Learn how to use parameters to add values in Windows PowerShell. This video is part of a full training course called PS300: PowerShell for Administrators online Video Training
Instructor: Don Jones, Microsoft MVP
Video Style: Screencast
View the entire PowerShell for Administrators Course
Instructor: Don Jones, Microsoft MVP
PowerShell – Use Parameters to add Values
We’ve got to get some gotchas out of the way. I’ve been throwing a lot of syntax at you. If you don’t have a lot of experience with command-line interfaces, this is where it’s easy to get lost. So, to find ourselves, let’s get rid of the command-line interface entirely. Go back into Active Director Users and Computers. Let’s find a User here, pop this open and take a look at it.
This is a pretty common Windows dialog box.
You’ll find you’ve got parameter information in here, so every one of these has got a little label.
We’ve got Betty’s First name, Last name, Display name, Description, Office and so forth. Those are typically accompanied by a place to provide information. In this case, it’s a text box. This is where you type the information that goes with this. Betty is the First name, Slater is the Last name, Betty Slater is the Display name, Engineering User is the Description and so forth.
This lines up exactly to what PowerShell does. So let’s get rid of this and hop back into the shell.
If I were to run a command, such as something where we can play with services, like new-service, Help New-Service.
Just look at the syntax here. You’ll notice that there’s a lot of parameters. There’s -Name, there’s -Credential, there’s -DependsOn there’s -Description.
This looks like the graphical interface if you think about it.
New-Service –Name MySpecial Service –Description ‘This does something cool’
Watch this pattern.
It starts with the parameter name. The parameter name always has a dash in front of it. After the parameter name, there’s a space and then the value of that parameter.
After the value is a space, and then a dash starts the next parameter. It’s dash, name, space, value. Let’s all say that together, dash, name, space, value. It seems silly, but it’s designed to remind you how this pattern goes.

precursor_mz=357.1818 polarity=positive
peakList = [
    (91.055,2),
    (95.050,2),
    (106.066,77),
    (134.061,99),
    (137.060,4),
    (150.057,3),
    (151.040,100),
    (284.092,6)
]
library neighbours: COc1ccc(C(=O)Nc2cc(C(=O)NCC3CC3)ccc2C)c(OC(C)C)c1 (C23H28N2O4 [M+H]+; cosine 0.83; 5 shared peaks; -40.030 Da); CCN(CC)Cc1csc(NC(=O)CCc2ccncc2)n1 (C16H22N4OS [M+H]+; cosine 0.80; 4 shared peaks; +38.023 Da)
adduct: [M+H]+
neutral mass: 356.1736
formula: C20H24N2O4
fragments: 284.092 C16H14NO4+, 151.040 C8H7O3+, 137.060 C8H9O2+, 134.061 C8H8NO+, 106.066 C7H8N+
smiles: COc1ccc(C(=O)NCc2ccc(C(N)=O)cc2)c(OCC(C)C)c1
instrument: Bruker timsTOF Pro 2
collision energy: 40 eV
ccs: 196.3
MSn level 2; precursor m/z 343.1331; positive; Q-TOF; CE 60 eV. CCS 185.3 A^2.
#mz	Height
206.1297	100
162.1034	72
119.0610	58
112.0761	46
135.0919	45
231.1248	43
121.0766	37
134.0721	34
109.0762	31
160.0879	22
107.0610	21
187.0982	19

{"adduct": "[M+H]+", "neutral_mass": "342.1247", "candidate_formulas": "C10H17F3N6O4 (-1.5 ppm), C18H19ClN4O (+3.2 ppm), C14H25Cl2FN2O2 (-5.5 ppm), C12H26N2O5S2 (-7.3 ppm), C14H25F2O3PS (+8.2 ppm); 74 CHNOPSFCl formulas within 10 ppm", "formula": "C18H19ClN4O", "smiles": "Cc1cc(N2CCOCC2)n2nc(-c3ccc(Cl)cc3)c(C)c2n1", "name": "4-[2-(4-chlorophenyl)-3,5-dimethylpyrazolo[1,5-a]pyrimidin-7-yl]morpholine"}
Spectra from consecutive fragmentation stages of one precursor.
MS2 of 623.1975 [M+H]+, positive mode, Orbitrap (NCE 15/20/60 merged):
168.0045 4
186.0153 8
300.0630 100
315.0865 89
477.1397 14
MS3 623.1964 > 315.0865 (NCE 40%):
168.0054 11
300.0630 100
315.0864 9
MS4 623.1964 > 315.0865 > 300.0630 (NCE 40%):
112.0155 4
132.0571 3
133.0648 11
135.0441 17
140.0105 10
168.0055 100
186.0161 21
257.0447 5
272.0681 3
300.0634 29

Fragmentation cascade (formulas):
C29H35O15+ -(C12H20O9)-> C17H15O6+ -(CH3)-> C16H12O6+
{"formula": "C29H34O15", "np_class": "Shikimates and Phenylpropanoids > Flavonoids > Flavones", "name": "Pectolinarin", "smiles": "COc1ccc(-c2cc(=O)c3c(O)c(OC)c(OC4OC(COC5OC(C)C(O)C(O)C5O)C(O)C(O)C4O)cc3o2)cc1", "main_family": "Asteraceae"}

What you don’t want to do is get into the habit of typing New-Service –MyCoolService. There’s no parameter called MyCoolService. What you’re probably trying to do is specify the name, and then the string that goes with the name is MyCoolService.
In fact, making sure that your commands look a lot like the Help, will help you avoid mistakes that newcomers to PowerShell make. Dash, name space, value, that’s what’s in the Help file, dash, name, space, value. That’s what I typed, so it will probably work just fine.
The other thing you’ll run into that’s kind of a gotcha – and this is probably my fault for doing this to you. You’ll see folks type New Service.
And that’s because folks that are familiar with PowerShell, will talk about commands that way. They’ll say, Get Service.
In reality, all PowerShell commands have a dash between the verb, Get, and the noun, Service,
I guess we should all say get, dash, process and get, dash, service, but we don’t. That’s one of the things you’ll have to get used to.
If you find yourself typing that space in there (between Get and service), you’re wrong. It’s all got to run together with that dash in the middle.
So getting those command names and getting those parameter value name patterns is really critical. It’s how every single PowerShell command works.
The good news is it’s how every single PowerShell command works. You only have to get this through your head once. Once you wrap your hands around it and you get used to working with it that way, you’re finding that everything works that way. You only need that one pattern.